Strength in technology names aided the Nasdaq. The broader market was weighed down by concerns about the housing sector and the consumer
Major U.S. stock indexes finished mixed Tuesday, paring early losses, as some traders bet on more rate cuts following a fresh batch of weak economic data.
On Tuesday, the Dow Jones industrial average was up 19.59 points, or 0.14%, to 13,778.65. The broader S&P 500 index declined 0.52 point, or 0.03%, to 1,517.21. The tech-heavy Nasdaq composite index added 15.5 points, or 0.58%, to 2,683.45. The Nasdaq index was bolstered by strength in tech stalwarts Apple (AAPL), Cisco (CSCO), and Microsoft (MSFT).
While major indexes were mostly positive Tuesday, the broader market was weak. On the NYSE, 19 stocks fell in price for each 13 that rose. Nasdaq breadth was 17-13 negative.
Investors were disturbed by poor results from homebuilder Lennar (LEN) and warnings from retail giants Target (TGT) and Lowe's (LOW).
Reports on the housing sector and the consumer occupied the market's attention Tuesday. Lennar, the largest U.S. homebuilder, lost more money last quarter than any quarter in its history. Lennar reported a $3.25 per share loss in the third quarter, vs. earnings of $1.30 a year ago as total revenue dropped 44%. The homebuilder saw its selling price fall 6%, and home deliveries were down 41%.
Meanwhile, the U.S. S&P Case/Shiller home price index dropped 0.45% in July. The 20-city index is off 3.9% from this time last year.
Another big worry on Wall Street is the strength of the consumer. The Conference Board's U.S. consumer confidence index plummeted to 99.8 in September from 105.6 in August. The headline reading was below the 104.8 that markets expected and at a low not seen since November 2005. The present situations component plunged to 121.7 from 130.1, while expectations index fell to 85.2 from 89.2. The labor index, jobs plentiful minus jobs hard to get, fell to 3.6 from 7.8, adding to concerns over next week's payrolls report.
The U.S. ICSC UBS chain store sales index fell 1% in the week ended Sept. 22. That follows a 1.1% decline the previous week, the largest back-to-back declines since December, 2006, Action Economics notes.
Two retailers offered some downbeat news. Lowe's, citing weaker than expected sales, expects earnings in fiscal 2008 to be at the low end or slightly below previous expectations.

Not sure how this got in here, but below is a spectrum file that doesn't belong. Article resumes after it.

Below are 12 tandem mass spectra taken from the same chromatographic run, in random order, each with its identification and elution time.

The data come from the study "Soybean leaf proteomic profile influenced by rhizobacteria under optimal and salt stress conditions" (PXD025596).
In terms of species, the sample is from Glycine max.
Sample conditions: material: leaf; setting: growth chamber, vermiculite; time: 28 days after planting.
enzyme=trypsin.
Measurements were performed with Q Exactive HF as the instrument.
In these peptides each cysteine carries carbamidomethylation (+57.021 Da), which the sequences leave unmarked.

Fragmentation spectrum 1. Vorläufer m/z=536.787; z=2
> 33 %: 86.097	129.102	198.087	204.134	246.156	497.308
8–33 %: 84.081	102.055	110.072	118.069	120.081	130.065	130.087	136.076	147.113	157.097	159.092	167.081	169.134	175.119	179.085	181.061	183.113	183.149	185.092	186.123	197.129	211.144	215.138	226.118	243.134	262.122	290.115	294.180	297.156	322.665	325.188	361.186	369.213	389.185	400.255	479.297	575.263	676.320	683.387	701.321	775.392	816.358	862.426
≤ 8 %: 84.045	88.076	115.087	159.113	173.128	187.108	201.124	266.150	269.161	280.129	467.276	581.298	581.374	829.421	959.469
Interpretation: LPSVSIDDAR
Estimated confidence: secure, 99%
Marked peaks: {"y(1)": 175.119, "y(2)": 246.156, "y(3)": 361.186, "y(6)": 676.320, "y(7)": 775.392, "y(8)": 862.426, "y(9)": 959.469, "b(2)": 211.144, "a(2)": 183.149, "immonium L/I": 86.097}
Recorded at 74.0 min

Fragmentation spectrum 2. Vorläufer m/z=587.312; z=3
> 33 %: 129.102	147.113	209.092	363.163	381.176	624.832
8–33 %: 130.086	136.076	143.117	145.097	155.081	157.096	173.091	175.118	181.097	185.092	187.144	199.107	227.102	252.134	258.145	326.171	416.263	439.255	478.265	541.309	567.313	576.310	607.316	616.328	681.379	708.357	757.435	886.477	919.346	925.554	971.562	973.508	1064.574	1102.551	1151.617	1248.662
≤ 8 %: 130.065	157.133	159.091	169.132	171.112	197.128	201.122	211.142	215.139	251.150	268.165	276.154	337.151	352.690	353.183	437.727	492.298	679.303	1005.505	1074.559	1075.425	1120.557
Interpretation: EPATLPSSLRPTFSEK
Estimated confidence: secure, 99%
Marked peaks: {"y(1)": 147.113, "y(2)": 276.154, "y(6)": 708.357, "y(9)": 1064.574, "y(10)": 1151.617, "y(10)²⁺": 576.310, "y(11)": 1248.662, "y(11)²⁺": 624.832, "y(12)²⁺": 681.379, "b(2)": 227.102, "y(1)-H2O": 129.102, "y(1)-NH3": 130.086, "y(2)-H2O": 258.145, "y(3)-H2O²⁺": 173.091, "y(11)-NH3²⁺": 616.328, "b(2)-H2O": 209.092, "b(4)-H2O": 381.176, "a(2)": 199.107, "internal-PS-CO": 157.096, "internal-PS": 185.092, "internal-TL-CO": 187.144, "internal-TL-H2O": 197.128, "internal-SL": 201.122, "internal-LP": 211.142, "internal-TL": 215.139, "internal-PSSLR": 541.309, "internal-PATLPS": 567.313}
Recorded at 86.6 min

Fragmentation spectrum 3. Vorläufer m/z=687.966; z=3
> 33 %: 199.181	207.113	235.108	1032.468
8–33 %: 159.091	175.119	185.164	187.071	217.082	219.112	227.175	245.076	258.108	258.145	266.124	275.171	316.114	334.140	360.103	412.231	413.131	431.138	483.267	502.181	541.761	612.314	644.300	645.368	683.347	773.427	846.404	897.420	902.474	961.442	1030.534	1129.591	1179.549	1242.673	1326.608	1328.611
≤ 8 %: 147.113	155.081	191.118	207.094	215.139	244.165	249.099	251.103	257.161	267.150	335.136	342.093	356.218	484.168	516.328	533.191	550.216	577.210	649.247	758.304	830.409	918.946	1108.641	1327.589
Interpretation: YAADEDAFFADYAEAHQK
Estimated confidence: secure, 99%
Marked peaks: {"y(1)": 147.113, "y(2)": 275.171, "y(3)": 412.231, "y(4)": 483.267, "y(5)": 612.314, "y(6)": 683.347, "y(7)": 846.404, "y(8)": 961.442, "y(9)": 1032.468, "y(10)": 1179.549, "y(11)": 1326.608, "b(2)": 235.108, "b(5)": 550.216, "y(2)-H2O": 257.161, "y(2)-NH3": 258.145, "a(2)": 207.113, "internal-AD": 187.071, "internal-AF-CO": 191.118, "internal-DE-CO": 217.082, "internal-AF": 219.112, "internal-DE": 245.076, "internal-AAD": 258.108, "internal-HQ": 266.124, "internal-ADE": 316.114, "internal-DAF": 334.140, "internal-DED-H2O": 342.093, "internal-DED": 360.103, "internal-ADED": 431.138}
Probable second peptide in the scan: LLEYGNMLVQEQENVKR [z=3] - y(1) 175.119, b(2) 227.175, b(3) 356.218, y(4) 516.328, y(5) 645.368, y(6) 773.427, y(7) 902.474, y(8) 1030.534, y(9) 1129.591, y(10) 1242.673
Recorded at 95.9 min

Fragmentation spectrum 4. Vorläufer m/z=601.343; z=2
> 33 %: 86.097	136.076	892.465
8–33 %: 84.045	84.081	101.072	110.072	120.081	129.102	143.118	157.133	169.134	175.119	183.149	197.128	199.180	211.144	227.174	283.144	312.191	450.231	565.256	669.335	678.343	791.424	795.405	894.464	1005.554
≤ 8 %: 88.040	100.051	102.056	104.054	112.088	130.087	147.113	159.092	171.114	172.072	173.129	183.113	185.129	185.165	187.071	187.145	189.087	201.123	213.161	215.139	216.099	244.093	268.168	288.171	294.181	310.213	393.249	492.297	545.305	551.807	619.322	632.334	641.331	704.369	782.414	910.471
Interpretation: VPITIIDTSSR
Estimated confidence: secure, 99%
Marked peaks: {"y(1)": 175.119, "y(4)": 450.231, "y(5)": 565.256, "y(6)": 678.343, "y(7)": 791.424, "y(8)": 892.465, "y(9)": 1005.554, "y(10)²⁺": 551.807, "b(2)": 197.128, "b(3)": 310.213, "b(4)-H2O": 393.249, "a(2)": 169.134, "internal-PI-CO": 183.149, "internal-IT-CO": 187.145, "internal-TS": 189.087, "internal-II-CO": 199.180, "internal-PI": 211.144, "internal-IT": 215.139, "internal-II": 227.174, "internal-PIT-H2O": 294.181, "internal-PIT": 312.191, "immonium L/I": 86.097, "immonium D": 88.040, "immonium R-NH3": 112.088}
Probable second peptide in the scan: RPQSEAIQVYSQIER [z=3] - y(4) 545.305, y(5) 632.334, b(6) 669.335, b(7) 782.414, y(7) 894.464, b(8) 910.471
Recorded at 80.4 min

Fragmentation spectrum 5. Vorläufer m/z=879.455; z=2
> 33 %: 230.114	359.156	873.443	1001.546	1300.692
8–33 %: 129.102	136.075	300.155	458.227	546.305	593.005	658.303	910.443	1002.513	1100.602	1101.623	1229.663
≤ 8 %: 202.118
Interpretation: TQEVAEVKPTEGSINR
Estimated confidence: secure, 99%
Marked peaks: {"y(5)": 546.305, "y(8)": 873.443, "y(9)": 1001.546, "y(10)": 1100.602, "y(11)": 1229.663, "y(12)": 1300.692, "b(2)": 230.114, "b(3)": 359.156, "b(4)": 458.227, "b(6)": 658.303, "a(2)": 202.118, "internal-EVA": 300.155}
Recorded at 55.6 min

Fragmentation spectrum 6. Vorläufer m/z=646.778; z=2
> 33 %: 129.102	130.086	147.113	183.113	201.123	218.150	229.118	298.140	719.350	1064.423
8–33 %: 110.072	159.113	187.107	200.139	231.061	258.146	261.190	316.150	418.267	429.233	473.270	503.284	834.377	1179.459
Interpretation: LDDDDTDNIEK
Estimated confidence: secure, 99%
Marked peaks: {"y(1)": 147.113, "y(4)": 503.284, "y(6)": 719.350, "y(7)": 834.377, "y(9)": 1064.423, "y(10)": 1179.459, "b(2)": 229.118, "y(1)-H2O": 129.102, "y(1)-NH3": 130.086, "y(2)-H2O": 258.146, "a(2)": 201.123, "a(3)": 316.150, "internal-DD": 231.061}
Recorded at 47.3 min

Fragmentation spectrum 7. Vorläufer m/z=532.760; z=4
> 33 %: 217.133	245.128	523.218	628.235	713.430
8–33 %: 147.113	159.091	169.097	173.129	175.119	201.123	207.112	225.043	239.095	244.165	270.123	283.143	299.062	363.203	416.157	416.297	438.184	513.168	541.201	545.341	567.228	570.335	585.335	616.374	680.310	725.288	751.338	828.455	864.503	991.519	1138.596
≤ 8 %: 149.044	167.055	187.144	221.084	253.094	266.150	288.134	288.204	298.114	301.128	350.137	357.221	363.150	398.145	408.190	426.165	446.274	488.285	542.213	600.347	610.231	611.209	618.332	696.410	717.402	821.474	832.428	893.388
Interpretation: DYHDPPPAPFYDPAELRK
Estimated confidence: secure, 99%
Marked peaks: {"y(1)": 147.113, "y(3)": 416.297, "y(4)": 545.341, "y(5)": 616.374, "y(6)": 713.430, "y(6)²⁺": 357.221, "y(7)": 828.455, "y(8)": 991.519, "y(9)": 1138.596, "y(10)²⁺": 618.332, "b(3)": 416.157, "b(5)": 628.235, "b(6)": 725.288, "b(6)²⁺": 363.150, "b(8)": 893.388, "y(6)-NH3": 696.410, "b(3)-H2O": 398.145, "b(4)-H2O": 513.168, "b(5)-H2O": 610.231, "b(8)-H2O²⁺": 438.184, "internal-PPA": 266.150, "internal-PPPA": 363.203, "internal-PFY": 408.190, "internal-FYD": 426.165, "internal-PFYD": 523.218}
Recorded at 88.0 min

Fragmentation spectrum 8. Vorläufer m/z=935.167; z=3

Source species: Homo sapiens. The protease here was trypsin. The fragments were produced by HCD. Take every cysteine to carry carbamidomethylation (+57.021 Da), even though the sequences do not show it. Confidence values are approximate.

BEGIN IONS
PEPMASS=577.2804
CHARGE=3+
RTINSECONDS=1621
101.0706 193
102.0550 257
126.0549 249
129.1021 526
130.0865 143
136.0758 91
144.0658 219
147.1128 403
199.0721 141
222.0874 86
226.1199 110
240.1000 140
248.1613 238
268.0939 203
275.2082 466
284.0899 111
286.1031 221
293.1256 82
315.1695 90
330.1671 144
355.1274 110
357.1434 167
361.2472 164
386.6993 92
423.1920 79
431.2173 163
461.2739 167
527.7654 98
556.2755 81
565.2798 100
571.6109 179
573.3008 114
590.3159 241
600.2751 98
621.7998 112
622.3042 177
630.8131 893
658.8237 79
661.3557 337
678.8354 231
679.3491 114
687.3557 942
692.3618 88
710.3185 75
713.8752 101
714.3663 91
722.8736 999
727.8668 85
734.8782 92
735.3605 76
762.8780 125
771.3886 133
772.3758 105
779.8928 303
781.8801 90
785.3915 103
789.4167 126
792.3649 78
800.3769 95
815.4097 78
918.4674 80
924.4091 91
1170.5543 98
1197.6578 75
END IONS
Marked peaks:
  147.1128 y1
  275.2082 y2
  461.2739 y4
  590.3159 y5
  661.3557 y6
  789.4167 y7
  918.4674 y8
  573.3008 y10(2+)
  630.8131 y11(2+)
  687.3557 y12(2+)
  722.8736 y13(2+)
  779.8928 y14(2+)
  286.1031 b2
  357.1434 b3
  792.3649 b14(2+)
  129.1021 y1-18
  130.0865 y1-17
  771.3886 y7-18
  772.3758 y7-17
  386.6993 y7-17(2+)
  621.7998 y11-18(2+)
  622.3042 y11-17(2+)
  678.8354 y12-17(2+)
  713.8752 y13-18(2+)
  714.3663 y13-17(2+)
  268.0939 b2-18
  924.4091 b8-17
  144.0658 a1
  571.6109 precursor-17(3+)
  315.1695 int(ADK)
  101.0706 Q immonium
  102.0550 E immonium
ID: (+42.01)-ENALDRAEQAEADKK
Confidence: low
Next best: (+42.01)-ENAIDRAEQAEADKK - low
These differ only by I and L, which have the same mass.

Target expects same-store sales to grow 1.5% to 2.5% in September, below previous forecasts because of weak sales in Florida and the Northeast.
Oil prices fell sharply Tuesday. November crude oil fell $1.42 in New York trading to $79.53 per barrel amid signs OPEC production is increasing and this week's inventory report isn't likely to show much slowdown in output.
Among other stocks in the news Tuesday, General Motors (GM) is facing the prospect of an expensive strike after workers represented by the United Auto Workers walked off the job Monday.
Microsoft (MSFT), which on Tuesday released its much-anticipated Halo 3 video game, may purchase a minority stake in Facebook, the Wall Street Journal reports.
European indexes moved lower on Tuesday. In London, the FTSE 100 index was off 1.07% to 6,396.9. Germany's DAX index fell 0.24% to 7,769.44. In Paris, the CAC 40 index moved 0.89% lower to 5,641.59.
Asian markets were mixed. Japan's Nikkei index was up 0.55% to 16,401.73. In Hong Kong, the Hang Seng index fell 0.46% to 26,430.29. The Shanghai composite index was off 1.08% to 5,425.88.
Treasuries erased early gains Tuesday to close down slightly, as a recovery in equities calmed nerves and overshadowed weak consumer confidence and housing data. The 10-year note fell 03/32 in price to 100-01/32 for a yield of 4.62%. The 30-year bond slipped 02/32 to 101-20/32 for a yield of 4.90%. On Wednesday, the market will turn its attention to reports on August durable goods orders, weekly energy inventory data, a speech from European Central Bank President Trichet, and a two-year note auction.